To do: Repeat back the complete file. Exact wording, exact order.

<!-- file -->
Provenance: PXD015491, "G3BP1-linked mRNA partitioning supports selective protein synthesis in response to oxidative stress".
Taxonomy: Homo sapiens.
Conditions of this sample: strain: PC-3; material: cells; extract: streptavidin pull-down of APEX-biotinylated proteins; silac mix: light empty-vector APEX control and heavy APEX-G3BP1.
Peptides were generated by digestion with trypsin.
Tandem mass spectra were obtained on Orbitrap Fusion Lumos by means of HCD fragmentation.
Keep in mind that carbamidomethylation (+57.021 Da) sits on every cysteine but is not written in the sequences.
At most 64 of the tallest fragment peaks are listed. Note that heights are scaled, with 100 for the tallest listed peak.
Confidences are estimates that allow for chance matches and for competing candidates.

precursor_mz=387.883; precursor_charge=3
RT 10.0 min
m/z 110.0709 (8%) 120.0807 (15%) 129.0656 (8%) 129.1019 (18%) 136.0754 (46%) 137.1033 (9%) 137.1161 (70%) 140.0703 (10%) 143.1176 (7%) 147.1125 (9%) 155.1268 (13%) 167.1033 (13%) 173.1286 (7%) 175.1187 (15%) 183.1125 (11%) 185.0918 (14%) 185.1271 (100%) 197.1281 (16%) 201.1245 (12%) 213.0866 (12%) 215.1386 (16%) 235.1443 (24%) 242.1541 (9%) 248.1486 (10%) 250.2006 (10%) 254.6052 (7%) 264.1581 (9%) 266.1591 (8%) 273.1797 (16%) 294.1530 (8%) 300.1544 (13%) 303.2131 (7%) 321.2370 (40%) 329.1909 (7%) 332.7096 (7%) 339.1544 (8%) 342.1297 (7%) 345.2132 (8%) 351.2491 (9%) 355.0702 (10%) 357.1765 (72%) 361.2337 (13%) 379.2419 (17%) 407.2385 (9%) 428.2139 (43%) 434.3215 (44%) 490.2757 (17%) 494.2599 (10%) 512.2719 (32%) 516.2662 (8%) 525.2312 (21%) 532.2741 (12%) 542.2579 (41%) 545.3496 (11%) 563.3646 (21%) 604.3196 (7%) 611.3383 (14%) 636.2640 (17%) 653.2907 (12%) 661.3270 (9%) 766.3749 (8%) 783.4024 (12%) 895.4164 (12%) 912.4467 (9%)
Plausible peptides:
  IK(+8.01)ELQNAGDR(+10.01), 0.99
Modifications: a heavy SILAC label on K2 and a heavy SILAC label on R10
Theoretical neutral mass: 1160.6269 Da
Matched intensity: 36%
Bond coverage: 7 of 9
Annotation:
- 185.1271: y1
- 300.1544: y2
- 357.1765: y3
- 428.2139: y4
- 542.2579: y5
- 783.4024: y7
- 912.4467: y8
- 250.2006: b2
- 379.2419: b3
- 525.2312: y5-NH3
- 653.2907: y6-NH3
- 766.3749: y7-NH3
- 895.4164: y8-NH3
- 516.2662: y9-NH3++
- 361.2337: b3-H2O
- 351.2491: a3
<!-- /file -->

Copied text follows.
Provenance: PXD015491, "G3BP1-linked mRNA partitioning supports selective protein synthesis in response to oxidative stress".
Taxonomy: Homo sapiens.
Conditions of this sample: strain: PC-3; material: cells; extract: streptavidin pull-down of APEX-biotinylated proteins; silac mix: light empty-vector APEX control and heavy APEX-G3BP1.
Peptides were generated by digestion with trypsin.
Tandem mass spectra were obtained on Orbitrap Fusion Lumos by means of HCD fragmentation.
Keep in mind that carbamidomethylation (+57.021 Da) sits on every cysteine but is not written in the sequences.
At most 64 of the tallest fragment peaks are listed. Note that heights are scaled, with 100 for the tallest listed peak.
Confidences are estimates that allow for chance matches and for competing candidates.

precursor_mz=387.883; precursor_charge=3
RT 10.0 min
m/z 110.0709 (8%) 120.0807 (15%) 129.0656 (8%) 129.1019 (18%) 136.0754 (46%) 137.1033 (9%) 137.1161 (70%) 140.0703 (10%) 143.1176 (7%) 147.1125 (9%) 155.1268 (13%) 167.1033 (13%) 173.1286 (7%) 175.1187 (15%) 183.1125 (11%) 185.0918 (14%) 185.1271 (100%) 197.1281 (16%) 201.1245 (12%) 213.0866 (12%) 215.1386 (16%) 235.1443 (24%) 242.1541 (9%) 248.1486 (10%) 250.2006 (10%) 254.6052 (7%) 264.1581 (9%) 266.1591 (8%) 273.1797 (16%) 294.1530 (8%) 300.1544 (13%) 303.2131 (7%) 321.2370 (40%) 329.1909 (7%) 332.7096 (7%) 339.1544 (8%) 342.1297 (7%) 345.2132 (8%) 351.2491 (9%) 355.0702 (10%) 357.1765 (72%) 361.2337 (13%) 379.2419 (17%) 407.2385 (9%) 428.2139 (43%) 434.3215 (44%) 490.2757 (17%) 494.2599 (10%) 512.2719 (32%) 516.2662 (8%) 525.2312 (21%) 532.2741 (12%) 542.2579 (41%) 545.3496 (11%) 563.3646 (21%) 604.3196 (7%) 611.3383 (14%) 636.2640 (17%) 653.2907 (12%) 661.3270 (9%) 766.3749 (8%) 783.4024 (12%) 895.4164 (12%) 912.4467 (9%)
Plausible peptides:
  IK(+8.01)ELQNAGDR(+10.01), 0.99
Modifications: a heavy SILAC label on K2 and a heavy SILAC label on R10
Theoretical neutral mass: 1160.6269 Da
Matched intensity: 36%
Bond coverage: 7 of 9
Annotation:
- 185.1271: y1
- 300.1544: y2
- 357.1765: y3
- 428.2139: y4
- 542.2579: y5
- 783.4024: y7
- 912.4467: y8
- 250.2006: b2
- 379.2419: b3
- 525.2312: y5-NH3
- 653.2907: y6-NH3
- 766.3749: y7-NH3
- 895.4164: y8-NH3
- 516.2662: y9-NH3++
- 361.2337: b3-H2O
- 351.2491: a3